Remember, many items can be purchase after-market and added to your RV. Television and Entertainment systems, Awnings, Generators, Microwaves, LP Gas Tanks, and Battery Systems just to name a few.
Know Your Budget
Many RV loans can be financed for 10 years or more. Find out how much per month your can afford and stick to it. Remember, an RV is not an investment, but you will reap many rewards from owning one just seeing the joy it brings to your family.
Make sure you use your RV every chance you get to make it worthwhile. You can also make your purchasing dollar go further if you consider used RVs.
Dealer Lot Checklist
This list will help you to avoid overlooking something before you purchase your RV and it’s too late.
- What type of RV, Camper or Trailer is best for your family?
- If you’re buying a trailer, do you have a vehicle capable of handling the weight of the trailer?
- Do you have a hitch to safely tow it?
- Do you want an open floor plan, or do you want a separate bedroom?
- Is the RV too big or too small for your needs?
- How big is LP gas tank? Is it large enough? Can you add another?
- Is the RV equipped with a generator?
- How far do you plan to travel?
- Are gas prices going to be a factor?
- Is the fresh water tank large enough for your needs?
- Are the gray water and black water holding tanks large enough for the way you plan to use the RV?
- Are there enough places for everyone to sleep comfortably? What if your kids want to bring friends?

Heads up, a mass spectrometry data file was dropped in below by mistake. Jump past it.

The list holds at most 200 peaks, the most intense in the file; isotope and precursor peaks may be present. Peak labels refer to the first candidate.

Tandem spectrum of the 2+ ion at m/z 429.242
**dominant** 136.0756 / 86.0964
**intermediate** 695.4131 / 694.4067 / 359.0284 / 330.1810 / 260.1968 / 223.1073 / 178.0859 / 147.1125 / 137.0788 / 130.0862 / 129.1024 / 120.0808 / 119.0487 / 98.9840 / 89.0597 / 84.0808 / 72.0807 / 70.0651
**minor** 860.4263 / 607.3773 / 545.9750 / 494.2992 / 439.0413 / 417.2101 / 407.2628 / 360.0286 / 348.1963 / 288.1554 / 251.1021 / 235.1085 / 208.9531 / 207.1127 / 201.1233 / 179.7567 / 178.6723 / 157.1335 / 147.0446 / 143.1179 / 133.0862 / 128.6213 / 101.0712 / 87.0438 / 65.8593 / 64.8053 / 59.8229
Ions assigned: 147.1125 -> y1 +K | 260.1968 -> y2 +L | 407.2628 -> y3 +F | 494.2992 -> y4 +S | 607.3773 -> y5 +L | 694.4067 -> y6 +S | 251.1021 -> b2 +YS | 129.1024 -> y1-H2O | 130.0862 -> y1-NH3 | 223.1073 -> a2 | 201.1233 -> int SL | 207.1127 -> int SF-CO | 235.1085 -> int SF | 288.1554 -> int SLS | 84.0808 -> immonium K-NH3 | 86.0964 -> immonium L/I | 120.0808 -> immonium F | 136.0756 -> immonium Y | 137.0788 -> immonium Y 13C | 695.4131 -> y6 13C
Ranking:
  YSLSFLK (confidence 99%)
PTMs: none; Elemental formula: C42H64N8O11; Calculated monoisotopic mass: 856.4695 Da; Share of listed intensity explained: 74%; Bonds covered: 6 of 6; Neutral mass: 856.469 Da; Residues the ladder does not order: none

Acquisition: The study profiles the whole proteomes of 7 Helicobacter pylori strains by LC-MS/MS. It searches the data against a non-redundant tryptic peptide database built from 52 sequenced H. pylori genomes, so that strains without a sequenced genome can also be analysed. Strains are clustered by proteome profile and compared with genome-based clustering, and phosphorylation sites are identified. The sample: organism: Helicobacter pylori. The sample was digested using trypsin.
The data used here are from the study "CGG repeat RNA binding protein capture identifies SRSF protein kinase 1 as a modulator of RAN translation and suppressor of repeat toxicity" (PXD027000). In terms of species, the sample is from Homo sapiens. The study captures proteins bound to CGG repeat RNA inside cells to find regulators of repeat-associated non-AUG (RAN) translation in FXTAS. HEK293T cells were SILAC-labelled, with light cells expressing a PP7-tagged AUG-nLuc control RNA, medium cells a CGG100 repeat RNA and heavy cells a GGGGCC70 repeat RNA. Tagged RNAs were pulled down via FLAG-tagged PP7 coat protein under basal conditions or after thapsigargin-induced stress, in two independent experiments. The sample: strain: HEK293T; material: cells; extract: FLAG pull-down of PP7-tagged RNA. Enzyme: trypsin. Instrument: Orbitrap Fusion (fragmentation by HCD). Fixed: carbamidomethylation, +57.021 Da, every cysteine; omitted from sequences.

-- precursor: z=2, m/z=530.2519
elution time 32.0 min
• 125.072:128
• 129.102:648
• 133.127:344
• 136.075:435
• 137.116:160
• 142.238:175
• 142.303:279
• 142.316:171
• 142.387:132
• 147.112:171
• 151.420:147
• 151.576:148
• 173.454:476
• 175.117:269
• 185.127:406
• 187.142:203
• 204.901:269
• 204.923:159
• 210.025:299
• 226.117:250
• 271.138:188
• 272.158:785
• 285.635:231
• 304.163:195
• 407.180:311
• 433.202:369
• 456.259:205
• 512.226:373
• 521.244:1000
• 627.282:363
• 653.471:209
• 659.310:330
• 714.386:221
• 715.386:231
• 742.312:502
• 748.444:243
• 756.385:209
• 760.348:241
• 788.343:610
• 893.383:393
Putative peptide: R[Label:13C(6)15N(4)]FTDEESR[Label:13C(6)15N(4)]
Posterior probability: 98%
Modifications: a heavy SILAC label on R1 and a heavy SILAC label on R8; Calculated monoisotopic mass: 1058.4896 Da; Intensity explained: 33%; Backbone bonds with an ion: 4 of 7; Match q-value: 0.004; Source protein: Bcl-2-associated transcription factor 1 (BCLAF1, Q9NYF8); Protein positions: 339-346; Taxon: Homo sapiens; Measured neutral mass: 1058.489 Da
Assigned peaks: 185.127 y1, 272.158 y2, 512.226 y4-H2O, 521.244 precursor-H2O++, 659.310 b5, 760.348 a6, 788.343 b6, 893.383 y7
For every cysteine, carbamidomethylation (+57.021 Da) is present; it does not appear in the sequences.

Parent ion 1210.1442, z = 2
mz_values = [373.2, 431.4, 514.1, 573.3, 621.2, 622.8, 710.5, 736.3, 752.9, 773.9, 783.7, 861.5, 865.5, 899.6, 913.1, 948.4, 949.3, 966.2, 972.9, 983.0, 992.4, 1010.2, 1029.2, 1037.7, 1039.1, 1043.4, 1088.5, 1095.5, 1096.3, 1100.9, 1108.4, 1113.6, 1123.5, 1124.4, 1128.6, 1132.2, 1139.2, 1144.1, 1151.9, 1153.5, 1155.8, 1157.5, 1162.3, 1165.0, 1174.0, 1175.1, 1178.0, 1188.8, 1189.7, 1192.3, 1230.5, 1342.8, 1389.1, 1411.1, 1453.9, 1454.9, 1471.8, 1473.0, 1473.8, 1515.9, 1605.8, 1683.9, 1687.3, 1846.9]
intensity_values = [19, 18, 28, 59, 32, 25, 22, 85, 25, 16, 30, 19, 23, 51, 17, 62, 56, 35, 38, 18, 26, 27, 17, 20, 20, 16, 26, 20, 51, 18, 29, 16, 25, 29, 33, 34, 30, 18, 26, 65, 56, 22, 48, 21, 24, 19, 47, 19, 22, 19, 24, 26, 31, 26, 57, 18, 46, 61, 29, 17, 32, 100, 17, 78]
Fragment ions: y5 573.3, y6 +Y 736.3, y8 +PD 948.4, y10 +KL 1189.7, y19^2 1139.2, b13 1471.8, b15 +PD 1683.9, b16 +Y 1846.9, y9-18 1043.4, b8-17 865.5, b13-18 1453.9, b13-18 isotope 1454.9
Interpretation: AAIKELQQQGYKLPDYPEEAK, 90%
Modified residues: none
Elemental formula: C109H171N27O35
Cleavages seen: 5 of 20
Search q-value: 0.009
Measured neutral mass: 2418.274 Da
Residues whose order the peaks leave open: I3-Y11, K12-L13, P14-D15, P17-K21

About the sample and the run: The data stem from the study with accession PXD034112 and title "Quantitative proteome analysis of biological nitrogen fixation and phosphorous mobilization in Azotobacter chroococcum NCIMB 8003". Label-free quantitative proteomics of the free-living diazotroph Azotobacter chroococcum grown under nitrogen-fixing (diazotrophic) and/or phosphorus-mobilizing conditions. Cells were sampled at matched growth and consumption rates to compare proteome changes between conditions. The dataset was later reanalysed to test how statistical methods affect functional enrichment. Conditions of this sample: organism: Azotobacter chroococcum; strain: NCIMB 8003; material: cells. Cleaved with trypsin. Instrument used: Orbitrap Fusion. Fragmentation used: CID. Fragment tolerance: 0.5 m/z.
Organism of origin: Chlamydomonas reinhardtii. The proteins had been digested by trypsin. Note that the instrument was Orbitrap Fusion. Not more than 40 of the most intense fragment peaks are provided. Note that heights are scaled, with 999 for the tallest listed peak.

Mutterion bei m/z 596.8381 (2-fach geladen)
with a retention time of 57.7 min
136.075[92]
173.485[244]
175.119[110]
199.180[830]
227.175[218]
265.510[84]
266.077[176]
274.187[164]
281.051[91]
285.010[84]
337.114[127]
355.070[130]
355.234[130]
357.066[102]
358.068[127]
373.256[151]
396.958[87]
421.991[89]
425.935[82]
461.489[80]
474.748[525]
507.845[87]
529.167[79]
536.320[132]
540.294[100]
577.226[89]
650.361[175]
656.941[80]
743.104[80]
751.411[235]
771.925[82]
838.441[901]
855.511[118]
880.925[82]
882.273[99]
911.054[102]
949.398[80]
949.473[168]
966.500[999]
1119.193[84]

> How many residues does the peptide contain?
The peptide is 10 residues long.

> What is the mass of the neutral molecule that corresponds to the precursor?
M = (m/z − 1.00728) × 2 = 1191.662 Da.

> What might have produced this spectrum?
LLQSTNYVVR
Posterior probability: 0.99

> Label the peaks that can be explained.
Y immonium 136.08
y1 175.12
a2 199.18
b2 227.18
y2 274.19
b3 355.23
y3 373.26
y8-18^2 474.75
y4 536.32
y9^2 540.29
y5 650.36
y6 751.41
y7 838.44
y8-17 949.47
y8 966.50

- Is the kitchen suitable for your needs? Is there enough storage?
- Is there enough seating space for mealtime?
- Is the refrigerator big enough?
- Does it have a microwave?
- Do you want slide outs for additional space? If so, consider how is the RV interior affected when they are in the travel position.
- Is there enough storage, and are the storage compartments large enough for everything you plan to take?
- Is there enough closet and drawer space for your clothing?
- Are the beds large enough for you and your family? Keep in mind that your children will be growing.
- Are there enough or too many windows?
- Test the Air Conditioning. Does one room cool down more than another?
- Is the bathroom acceptable?
- Do you need a split bathroom, where the shower is separate? Or is a bathroom where everything is together acceptable?
- Stand in the shower. Does it feel large enough?
Don’t forget to take the RV for a test drive. Consider the type of electrical service the RV has. 30 Amp hookups are becoming more common, but 50 Amp hookups can still be difficult to find.
Consider a Used RV
First time buyers should seriously consider used RVs. RVs depreciate a lot in the first years. Investigating models and floor plans at the dealership, then search on RVSearch.com or RVTrader.com for similar models.
Don’t let an salesman convince you that there’s only one like the one you are looking at. Try to find RVs being sold by older couples.
There are some good deals in local papers in the Snowbird States where nearly new RVs are being sold at a reduced price because a spouse has become sick or passed away and the couple is no longer traveling.
Do your RV shopping in the winter when the camping season is over. RV owners and even some dealers are looking deal, since there isn’t much demand for camping in the winter months in most areas.
When buying a used RV, ask the current owner to show you how all the features work. Make sure the appliances (refrigerator, stove, microwave), and plumbing (toilet, shower, water pump) are in good working order.
Make sure the roof is solid. Leaks are evident by discolored patches in the walls or ceiling. Check in closets for roof leaks. Water leaks cause rot in the walls and framing of an RV and are expensive to repair.